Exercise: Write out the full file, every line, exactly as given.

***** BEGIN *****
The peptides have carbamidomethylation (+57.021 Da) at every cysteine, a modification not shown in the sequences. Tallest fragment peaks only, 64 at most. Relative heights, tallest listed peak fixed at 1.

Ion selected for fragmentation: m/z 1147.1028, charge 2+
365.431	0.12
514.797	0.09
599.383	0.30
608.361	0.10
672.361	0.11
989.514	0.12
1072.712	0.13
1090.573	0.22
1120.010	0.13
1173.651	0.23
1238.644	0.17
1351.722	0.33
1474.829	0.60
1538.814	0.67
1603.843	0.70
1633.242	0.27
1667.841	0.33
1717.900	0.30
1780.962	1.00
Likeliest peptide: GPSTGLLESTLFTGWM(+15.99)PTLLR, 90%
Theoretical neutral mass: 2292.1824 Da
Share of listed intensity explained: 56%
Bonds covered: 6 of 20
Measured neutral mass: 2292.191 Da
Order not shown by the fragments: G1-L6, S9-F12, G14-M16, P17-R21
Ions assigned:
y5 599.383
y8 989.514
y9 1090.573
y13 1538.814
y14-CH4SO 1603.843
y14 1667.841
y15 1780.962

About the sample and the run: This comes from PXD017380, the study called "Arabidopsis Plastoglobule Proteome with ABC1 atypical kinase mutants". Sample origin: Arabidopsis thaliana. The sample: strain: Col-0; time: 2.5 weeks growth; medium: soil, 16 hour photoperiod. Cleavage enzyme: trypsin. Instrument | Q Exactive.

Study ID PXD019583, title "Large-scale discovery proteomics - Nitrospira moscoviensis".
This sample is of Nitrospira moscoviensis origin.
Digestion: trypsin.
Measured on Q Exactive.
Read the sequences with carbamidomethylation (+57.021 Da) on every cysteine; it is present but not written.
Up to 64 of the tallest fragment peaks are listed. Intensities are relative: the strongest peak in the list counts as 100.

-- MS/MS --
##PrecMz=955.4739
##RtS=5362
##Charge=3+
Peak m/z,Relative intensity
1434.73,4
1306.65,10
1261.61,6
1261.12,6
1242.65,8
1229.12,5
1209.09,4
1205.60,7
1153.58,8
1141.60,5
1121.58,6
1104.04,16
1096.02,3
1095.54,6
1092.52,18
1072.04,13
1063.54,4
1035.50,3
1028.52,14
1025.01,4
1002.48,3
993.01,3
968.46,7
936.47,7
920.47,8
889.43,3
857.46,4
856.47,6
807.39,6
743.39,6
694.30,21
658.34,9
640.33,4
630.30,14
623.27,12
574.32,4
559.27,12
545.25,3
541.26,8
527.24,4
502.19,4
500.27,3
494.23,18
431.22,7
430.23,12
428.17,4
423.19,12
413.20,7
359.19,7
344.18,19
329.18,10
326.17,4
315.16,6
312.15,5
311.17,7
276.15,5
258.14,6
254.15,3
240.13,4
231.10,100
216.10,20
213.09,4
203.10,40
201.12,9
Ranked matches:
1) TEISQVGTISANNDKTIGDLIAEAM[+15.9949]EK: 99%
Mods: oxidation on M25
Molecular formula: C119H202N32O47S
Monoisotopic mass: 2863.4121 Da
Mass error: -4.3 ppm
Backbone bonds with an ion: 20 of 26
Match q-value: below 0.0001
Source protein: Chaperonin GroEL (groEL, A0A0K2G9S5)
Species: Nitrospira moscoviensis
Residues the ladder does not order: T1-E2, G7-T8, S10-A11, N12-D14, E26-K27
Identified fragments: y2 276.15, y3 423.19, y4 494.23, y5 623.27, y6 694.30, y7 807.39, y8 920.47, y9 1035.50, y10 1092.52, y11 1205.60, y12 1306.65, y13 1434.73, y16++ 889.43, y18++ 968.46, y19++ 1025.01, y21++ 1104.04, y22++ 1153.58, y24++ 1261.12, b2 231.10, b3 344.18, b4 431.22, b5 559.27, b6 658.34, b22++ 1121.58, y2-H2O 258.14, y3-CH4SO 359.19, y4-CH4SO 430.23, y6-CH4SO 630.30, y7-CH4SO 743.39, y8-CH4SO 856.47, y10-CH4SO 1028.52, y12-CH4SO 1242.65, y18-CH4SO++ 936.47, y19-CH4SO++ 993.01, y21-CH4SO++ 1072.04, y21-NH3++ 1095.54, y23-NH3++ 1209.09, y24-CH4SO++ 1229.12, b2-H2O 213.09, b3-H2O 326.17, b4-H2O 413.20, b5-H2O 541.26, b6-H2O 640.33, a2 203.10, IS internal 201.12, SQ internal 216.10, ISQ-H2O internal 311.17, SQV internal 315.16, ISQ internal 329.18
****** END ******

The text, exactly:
The peptides have carbamidomethylation (+57.021 Da) at every cysteine, a modification not shown in the sequences. Tallest fragment peaks only, 64 at most. Relative heights, tallest listed peak fixed at 1.

Ion selected for fragmentation: m/z 1147.1028, charge 2+
365.431	0.12
514.797	0.09
599.383	0.30
608.361	0.10
672.361	0.11
989.514	0.12
1072.712	0.13
1090.573	0.22
1120.010	0.13
1173.651	0.23
1238.644	0.17
1351.722	0.33
1474.829	0.60
1538.814	0.67
1603.843	0.70
1633.242	0.27
1667.841	0.33
1717.900	0.30
1780.962	1.00
Likeliest peptide: GPSTGLLESTLFTGWM(+15.99)PTLLR, 90%
Theoretical neutral mass: 2292.1824 Da
Share of listed intensity explained: 56%
Bonds covered: 6 of 20
Measured neutral mass: 2292.191 Da
Order not shown by the fragments: G1-L6, S9-F12, G14-M16, P17-R21
Ions assigned:
y5 599.383
y8 989.514
y9 1090.573
y13 1538.814
y14-CH4SO 1603.843
y14 1667.841
y15 1780.962

About the sample and the run: This comes from PXD017380, the study called "Arabidopsis Plastoglobule Proteome with ABC1 atypical kinase mutants". Sample origin: Arabidopsis thaliana. The sample: strain: Col-0; time: 2.5 weeks growth; medium: soil, 16 hour photoperiod. Cleavage enzyme: trypsin. Instrument | Q Exactive.

Study ID PXD019583, title "Large-scale discovery proteomics - Nitrospira moscoviensis".
This sample is of Nitrospira moscoviensis origin.
Digestion: trypsin.
Measured on Q Exactive.
Read the sequences with carbamidomethylation (+57.021 Da) on every cysteine; it is present but not written.
Up to 64 of the tallest fragment peaks are listed. Intensities are relative: the strongest peak in the list counts as 100.

-- MS/MS --
##PrecMz=955.4739
##RtS=5362
##Charge=3+
Peak m/z,Relative intensity
1434.73,4
1306.65,10
1261.61,6
1261.12,6
1242.65,8
1229.12,5
1209.09,4
1205.60,7
1153.58,8
1141.60,5
1121.58,6
1104.04,16
1096.02,3
1095.54,6
1092.52,18
1072.04,13
1063.54,4
1035.50,3
1028.52,14
1025.01,4
1002.48,3
993.01,3
968.46,7
936.47,7
920.47,8
889.43,3
857.46,4
856.47,6
807.39,6
743.39,6
694.30,21
658.34,9
640.33,4
630.30,14
623.27,12
574.32,4
559.27,12
545.25,3
541.26,8
527.24,4
502.19,4
500.27,3
494.23,18
431.22,7
430.23,12
428.17,4
423.19,12
413.20,7
359.19,7
344.18,19
329.18,10
326.17,4
315.16,6
312.15,5
311.17,7
276.15,5
258.14,6
254.15,3
240.13,4
231.10,100
216.10,20
213.09,4
203.10,40
201.12,9
Ranked matches:
1) TEISQVGTISANNDKTIGDLIAEAM[+15.9949]EK: 99%
Mods: oxidation on M25
Molecular formula: C119H202N32O47S
Monoisotopic mass: 2863.4121 Da
Mass error: -4.3 ppm
Backbone bonds with an ion: 20 of 26
Match q-value: below 0.0001
Source protein: Chaperonin GroEL (groEL, A0A0K2G9S5)
Species: Nitrospira moscoviensis
Residues the ladder does not order: T1-E2, G7-T8, S10-A11, N12-D14, E26-K27
Identified fragments: y2 276.15, y3 423.19, y4 494.23, y5 623.27, y6 694.30, y7 807.39, y8 920.47, y9 1035.50, y10 1092.52, y11 1205.60, y12 1306.65, y13 1434.73, y16++ 889.43, y18++ 968.46, y19++ 1025.01, y21++ 1104.04, y22++ 1153.58, y24++ 1261.12, b2 231.10, b3 344.18, b4 431.22, b5 559.27, b6 658.34, b22++ 1121.58, y2-H2O 258.14, y3-CH4SO 359.19, y4-CH4SO 430.23, y6-CH4SO 630.30, y7-CH4SO 743.39, y8-CH4SO 856.47, y10-CH4SO 1028.52, y12-CH4SO 1242.65, y18-CH4SO++ 936.47, y19-CH4SO++ 993.01, y21-CH4SO++ 1072.04, y21-NH3++ 1095.54, y23-NH3++ 1209.09, y24-CH4SO++ 1229.12, b2-H2O 213.09, b3-H2O 326.17, b4-H2O 413.20, b5-H2O 541.26, b6-H2O 640.33, a2 203.10, IS internal 201.12, SQ internal 216.10, ISQ-H2O internal 311.17, SQV internal 315.16, ISQ internal 329.18